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WASHINGTON -- The estimated number of men and women experiencing unwanted sexual contact at the U.S. military's service academies increased 47 percent since the figures were last gathered two years ago, raising concerns that despite recent efforts, the Pentagon has failed to reduce sexual violence among the future leaders of the U.S. armed forces.

According to the survey, which the Defense Department released Thursday, an estimated 747 cadets and midshipmen at the military's three U.S. service academies experienced unwanted sexual contact during the 2017-18 academic year, up from 507 cadets and midshipmen two years ago.

The transgressions primarily affected women. According to the report, 15.8 percent of all female students studying at the academies experienced unwanted sexual contact in the academic year, compared with 12.2 percent two years ago. Of all the male students, 2.4 percent experienced unwanted sexual contact in the past academic year, versus 1.7 percent two years ago.

The trend lines are worrying for a Defense Department that has been facing pressure from Congress and the public to reduce instances of sexual assault and harassment in the ranks of the American military. Top officials at the Pentagon pledged to take a more active role in combating such behavior and step up efforts to create a safe and healthy environment at the academies.

"Our commitment is absolute," Elizabeth Van Winkle, executive director of the Pentagon's office of force resiliency, said in a statement. "While we are disheartened that the strategies we have employed have not achieved the results we had intended, we are not deterred."

The survey encompassed the U.S. Military Academy at West Point, the U.S. Naval Academy at Annapolis and the U.S. Air Force Academy at Colorado Springs, and the results varied by academy.

They prompted particular concern for the Army, which saw rates of unwanted sexual contact increase for both men and women at West Point. An estimated one in six women studying at West Point experienced unwanted sexual contact during the most recent academic year.

Mark Esper, secretary of the Army, and Gen. Mark Milley, the Army's chief of staff, described the report's findings as "troubling and disappointing" in a joint statement.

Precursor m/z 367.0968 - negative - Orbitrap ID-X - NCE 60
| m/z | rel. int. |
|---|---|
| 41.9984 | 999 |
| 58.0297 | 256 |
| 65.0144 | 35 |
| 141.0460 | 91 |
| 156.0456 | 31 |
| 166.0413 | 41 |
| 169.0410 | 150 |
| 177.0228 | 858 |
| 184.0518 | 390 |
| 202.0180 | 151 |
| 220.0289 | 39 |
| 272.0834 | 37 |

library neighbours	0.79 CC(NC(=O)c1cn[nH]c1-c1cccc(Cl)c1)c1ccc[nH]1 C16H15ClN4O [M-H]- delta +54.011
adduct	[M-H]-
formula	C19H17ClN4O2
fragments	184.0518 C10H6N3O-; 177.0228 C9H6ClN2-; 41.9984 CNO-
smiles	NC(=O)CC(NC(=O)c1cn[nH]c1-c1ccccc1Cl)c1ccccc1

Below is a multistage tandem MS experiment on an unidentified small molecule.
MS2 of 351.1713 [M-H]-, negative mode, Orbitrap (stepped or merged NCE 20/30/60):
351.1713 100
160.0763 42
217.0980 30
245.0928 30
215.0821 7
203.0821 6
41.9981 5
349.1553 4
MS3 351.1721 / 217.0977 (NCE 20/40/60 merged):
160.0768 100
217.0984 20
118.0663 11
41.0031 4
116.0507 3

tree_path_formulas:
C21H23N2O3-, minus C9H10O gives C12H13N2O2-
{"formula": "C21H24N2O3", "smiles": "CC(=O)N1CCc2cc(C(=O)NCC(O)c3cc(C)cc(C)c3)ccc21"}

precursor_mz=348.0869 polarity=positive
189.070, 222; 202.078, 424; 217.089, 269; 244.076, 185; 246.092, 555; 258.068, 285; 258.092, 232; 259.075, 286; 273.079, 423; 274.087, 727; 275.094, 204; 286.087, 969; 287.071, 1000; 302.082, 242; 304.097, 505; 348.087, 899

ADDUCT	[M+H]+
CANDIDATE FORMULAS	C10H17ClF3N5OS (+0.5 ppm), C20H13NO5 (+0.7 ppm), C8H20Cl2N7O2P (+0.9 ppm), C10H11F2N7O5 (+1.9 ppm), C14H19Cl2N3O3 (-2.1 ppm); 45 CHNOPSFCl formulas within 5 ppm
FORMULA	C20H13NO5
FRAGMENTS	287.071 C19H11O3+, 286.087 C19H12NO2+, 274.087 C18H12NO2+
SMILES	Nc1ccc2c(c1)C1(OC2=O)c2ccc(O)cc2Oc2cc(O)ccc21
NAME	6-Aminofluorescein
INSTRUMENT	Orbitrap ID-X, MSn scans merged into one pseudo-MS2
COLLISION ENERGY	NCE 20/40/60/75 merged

"There is no room in the U.S. Army for sexual harassment or sexual assault," they said. "This is a readiness issue that affects our ability to prepare to fight and win our nation's wars as much as it is an issue of values. As such, we have directed the West Point leadership to report back with an updated action plan in the coming weeks."

Esper and Milley also placed responsibility on bystanders in the military to stop wrongdoing when they see it. "Leaders, soldiers and cadets who fail to intervene and stop sexual assault or sexual harassment violate the nation's trust and the trust of their peers," they said.

Rates of unwanted sexual contact also increased for women at the Air Force Academy. Rates stayed roughly the same for men and women at Annapolis and men at the Air Force Academy, according to the an analysis of the figures submitted to Congress by the Pentagon.

The analysis uses the term "unwanted sexual contact" to encompass a range of sex-related offenses they said were prohibited by the Uniform Code of Military Justice.

"These offenses include completed or attempted oral, anal, or vaginal penetration by a body part or an object and the unwanted touching of genitalia, buttocks, breasts, or inner thighs when the victim did not or could not consent," the report said.

Alcohol was often involved in the instances of unwanted sexual contact. The report's authors also found that the offenders were most often fellow cadets and midshipmen, noting that the violations occurred both on and off campus, but were more likely to take place off grounds.

The Pentagon also measures instances of sexual harassment at the service academies. The rate of sexual harassment increased at the Naval Academy but remained roughly the same statistically at West Point and the Air Force Academy, the report found.

The Defense Department noted that the survey was conducted before the military service academies implemented mandated plans in the summer of 2018 to address sexual harassment and sexual assault.

As a result, the Pentagon cautioned that the results didn't "reflect the large investment of attention, time and resources dedicated to these problems."

A Section on 02/01/2019

Print Headline: Military academies see sex-assault increase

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